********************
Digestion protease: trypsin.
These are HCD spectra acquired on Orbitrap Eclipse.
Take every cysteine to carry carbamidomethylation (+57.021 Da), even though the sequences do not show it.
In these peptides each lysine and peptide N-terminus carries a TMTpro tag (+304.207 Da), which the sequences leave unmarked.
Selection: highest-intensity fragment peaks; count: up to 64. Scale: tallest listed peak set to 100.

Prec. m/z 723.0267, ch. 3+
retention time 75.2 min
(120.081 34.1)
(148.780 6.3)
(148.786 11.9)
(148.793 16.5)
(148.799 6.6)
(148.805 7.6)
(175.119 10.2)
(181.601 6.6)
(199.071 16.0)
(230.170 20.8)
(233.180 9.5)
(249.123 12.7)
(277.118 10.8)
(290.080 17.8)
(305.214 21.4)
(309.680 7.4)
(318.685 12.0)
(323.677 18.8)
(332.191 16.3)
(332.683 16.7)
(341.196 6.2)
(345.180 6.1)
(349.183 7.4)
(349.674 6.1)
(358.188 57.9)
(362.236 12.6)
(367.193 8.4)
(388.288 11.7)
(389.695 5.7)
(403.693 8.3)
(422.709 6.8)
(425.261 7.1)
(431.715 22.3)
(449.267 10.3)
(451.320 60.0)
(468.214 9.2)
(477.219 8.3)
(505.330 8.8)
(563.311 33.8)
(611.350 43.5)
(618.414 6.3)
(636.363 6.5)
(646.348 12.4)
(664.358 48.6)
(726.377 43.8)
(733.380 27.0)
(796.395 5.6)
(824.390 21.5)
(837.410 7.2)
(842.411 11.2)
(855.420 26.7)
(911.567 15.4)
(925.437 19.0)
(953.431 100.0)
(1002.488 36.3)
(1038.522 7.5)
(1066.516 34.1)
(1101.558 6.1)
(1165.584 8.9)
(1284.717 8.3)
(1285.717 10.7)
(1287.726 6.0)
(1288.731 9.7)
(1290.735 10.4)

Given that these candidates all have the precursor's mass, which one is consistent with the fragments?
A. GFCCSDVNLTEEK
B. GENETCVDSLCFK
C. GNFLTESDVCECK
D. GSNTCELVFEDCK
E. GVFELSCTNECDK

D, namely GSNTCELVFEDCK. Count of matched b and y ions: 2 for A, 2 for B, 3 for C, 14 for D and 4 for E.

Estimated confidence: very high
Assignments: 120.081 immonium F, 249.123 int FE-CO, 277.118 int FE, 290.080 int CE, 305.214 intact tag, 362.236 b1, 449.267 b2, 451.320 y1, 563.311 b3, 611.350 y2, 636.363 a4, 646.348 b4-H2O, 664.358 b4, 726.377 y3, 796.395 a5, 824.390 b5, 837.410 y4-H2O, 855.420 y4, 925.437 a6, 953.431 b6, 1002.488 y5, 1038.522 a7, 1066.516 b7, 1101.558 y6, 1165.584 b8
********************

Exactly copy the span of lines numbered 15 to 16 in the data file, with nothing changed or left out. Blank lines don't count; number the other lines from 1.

(181.601 6.6)
(199.071 16.0)